Fretting a Guitar Neck Made Easy!

Introduction: Fretting a Guitar Neck Made Easy!

About: I make pictures and video about saw milling, guitar/ banjo playing and building and general interest content too. I love to build stuff!

Ready to take your guitar building to the next level? This Instructable will show you how easy installing frets into a guitar neck is. I will use only normal shop tools that everyone has. The neck I’m working with I built myself and has a flat fretboard. I recommend starting with a flat neck for your first fret job because a radiused neck adds some extra skills and finesse that you can work on after getting the basics nailed down!
The only special items needed for this job is the fretwire itself. Everything else is probably on hand.


End cutting pliers
Rubber mallet
Thin Kerf saw (really thin! Like .023” or)
Exacto knife
Ruler or tape measure
Flat file

Step 1: This Is a Video Detailing the Steps Described in This Instructable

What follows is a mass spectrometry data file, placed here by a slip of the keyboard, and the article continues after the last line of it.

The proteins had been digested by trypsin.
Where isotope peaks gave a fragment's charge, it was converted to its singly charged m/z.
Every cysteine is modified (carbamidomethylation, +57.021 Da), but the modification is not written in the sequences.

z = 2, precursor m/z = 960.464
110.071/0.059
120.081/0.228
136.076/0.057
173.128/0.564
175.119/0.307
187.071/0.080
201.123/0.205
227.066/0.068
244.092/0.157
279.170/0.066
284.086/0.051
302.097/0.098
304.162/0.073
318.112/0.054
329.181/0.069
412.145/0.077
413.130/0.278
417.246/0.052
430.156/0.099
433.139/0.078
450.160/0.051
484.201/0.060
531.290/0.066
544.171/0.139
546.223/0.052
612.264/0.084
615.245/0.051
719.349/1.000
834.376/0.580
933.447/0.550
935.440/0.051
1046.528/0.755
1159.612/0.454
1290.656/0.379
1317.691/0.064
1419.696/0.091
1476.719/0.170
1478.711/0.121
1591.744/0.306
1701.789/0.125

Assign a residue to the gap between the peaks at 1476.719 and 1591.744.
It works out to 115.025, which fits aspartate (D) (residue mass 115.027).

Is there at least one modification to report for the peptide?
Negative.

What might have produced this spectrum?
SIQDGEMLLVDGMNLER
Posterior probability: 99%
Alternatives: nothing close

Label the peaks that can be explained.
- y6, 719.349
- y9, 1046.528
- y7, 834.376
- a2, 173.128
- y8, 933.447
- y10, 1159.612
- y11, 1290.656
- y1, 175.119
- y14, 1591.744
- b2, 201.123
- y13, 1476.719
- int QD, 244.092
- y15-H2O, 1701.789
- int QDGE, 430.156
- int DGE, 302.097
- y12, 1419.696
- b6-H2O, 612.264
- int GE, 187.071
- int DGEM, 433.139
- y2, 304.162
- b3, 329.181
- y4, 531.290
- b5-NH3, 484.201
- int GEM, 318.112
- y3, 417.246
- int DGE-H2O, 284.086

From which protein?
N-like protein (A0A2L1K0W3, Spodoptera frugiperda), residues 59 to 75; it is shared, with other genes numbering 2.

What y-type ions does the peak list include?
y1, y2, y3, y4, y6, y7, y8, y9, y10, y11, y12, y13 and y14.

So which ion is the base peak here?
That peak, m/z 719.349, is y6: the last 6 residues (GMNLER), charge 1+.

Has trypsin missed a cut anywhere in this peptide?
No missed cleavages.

Step 2: Laying Out the Fret Lines

At the headstock end, your “zero” mark will be right where the Nut will go, usually where the downward angle begins from the neck. (Pic#2)
This will be a 25.62” scale length fret job. Meaning the distance between the nut (zero) and the middle of the bridge saddle will be 25.62”. (Pic#1)
So we have to have the frets in very specific positions along the neck for the notes to intonate properly as we play them up and down the neck.
There’s a complicated formula to figure this out but we have the internet so all these values are posted everywhere!
Make a sharp line across the zero position (where the neck angle breaks to the headstock). Lay your ruler on the neck with “O” on the line then start making a mark for each fret position until you reach where you want the frets to end.
Now use a square or straight edge to extend the lines across the whole neck.
If your like me you already shaped the sides of the neck before lining for frets so a square really doesn’t help make the lines straight (whoops)! Don’t worry if you have to sort of eyeball the lines. Unless the they’re really way crooked you won’t notice any intonation problems.